A United Airlines Boeing 737-800 and a United Airlines A320 Airbus approaching San Francisco International Airport, San Francisco.
Louis Ribbon | Reuters
According to United Airlines, the jobs of around 14,000 employees will be at risk if a second round of federal aid expires this spring. This is the latest sign of the industry struggling to regain a foothold in the coronavirus pandemic.
Companies are required by law to notify employees in advance if their jobs are at risk, and this does not mean they will ultimately lose their jobs. United is turning to new voluntary measures to reduce headcount.
United and American Airlines recently began calling back thousands of employees who were on leave when the first round of state payroll ran out in the fall. Congress approved additional aid to industry last year on condition that they recall workers on leave and keep payrolls by March 31. United told employees last year that the callbacks would likely be temporary.
“Despite continued efforts to distribute vaccines, customer demand has not changed significantly since these employees were recalled,” the airline said in an employee report seen Friday by CNBC. “When the callbacks began, United said most of the employees who were recalled would be returning to their previous status due to the fall break around April 1st.”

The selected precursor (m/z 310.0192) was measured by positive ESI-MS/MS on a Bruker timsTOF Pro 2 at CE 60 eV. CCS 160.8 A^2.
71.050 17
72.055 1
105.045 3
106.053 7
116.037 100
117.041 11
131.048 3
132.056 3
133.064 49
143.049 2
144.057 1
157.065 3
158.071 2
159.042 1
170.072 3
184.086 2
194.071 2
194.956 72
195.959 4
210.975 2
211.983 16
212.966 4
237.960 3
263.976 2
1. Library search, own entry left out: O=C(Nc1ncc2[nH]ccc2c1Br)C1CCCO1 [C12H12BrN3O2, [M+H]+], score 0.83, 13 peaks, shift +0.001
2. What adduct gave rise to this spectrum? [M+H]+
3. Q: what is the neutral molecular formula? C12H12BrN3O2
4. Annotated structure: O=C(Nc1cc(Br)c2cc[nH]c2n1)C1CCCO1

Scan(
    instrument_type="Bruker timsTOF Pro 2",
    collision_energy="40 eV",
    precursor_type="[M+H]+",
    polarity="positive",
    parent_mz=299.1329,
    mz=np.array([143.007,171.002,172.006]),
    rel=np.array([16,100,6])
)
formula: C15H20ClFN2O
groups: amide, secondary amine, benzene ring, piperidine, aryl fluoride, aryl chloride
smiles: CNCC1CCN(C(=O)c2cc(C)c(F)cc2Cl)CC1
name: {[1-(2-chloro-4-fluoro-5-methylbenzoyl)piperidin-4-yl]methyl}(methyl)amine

United involuntarily took around 13,000 employees on leave in the fall as the terms of the $ 25 billion Congress approved for U.S. airlines last year expired. The number of workers receiving WARN notices is higher as some workers also voluntarily take leave or enroll in other optional programs.
Hawaiian Airlines flight attendants also receive vacation notifications, according to the Association of Flight Attendants-CWA.
The AFA and the Association of Professional Flight Attendants, American Airlines’ flight attendants union, wrote to President Joe Biden and the congressional officials on Friday asking them to extend airline payroll support until September 30th.
“Without immediate action in this area, key workers will again find themselves faced with incredible uncertainty as jobs will be lost and the cost of the job the airlines will be starting in the coming days will be reduced,” wrote AFA President Sara Nelson and APFA – President Julie Hedrick.
American Airlines cut around 19,000 jobs in the fall after the payroll had expired. The airline did not immediately comment on whether it would also send notifications about possible job cuts in the spring.
“If demand has not gotten much better by then … we will definitely have to address this if demand does not pick up,” said CEO Doug Parker on a call for earnings on Thursday. “We are already talking to our unions about things we can possibly do.”